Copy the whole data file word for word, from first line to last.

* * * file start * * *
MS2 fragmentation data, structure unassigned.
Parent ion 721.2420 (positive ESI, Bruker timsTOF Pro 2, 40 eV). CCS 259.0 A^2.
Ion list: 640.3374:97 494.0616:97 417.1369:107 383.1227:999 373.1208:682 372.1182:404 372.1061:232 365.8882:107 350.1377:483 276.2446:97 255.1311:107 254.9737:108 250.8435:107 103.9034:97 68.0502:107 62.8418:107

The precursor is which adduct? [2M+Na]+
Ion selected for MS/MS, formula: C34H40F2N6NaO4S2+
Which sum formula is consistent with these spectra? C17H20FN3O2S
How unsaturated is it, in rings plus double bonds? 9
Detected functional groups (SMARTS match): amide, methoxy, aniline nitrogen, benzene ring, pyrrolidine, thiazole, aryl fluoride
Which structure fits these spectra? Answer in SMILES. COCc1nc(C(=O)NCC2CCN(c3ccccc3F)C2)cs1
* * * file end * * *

MS2 fragmentation data, structure unassigned.
Parent ion 721.2420 (positive ESI, Bruker timsTOF Pro 2, 40 eV). CCS 259.0 A^2.
Ion list: 640.3374:97 494.0616:97 417.1369:107 383.1227:999 373.1208:682 372.1182:404 372.1061:232 365.8882:107 350.1377:483 276.2446:97 255.1311:107 254.9737:108 250.8435:107 103.9034:97 68.0502:107 62.8418:107

The precursor is which adduct? [2M+Na]+
Ion selected for MS/MS, formula: C34H40F2N6NaO4S2+
Which sum formula is consistent with these spectra? C17H20FN3O2S
How unsaturated is it, in rings plus double bonds? 9
Detected functional groups (SMARTS match): amide, methoxy, aniline nitrogen, benzene ring, pyrrolidine, thiazole, aryl fluoride
Which structure fits these spectra? Answer in SMILES. COCc1nc(C(=O)NCC2CCN(c3ccccc3F)C2)cs1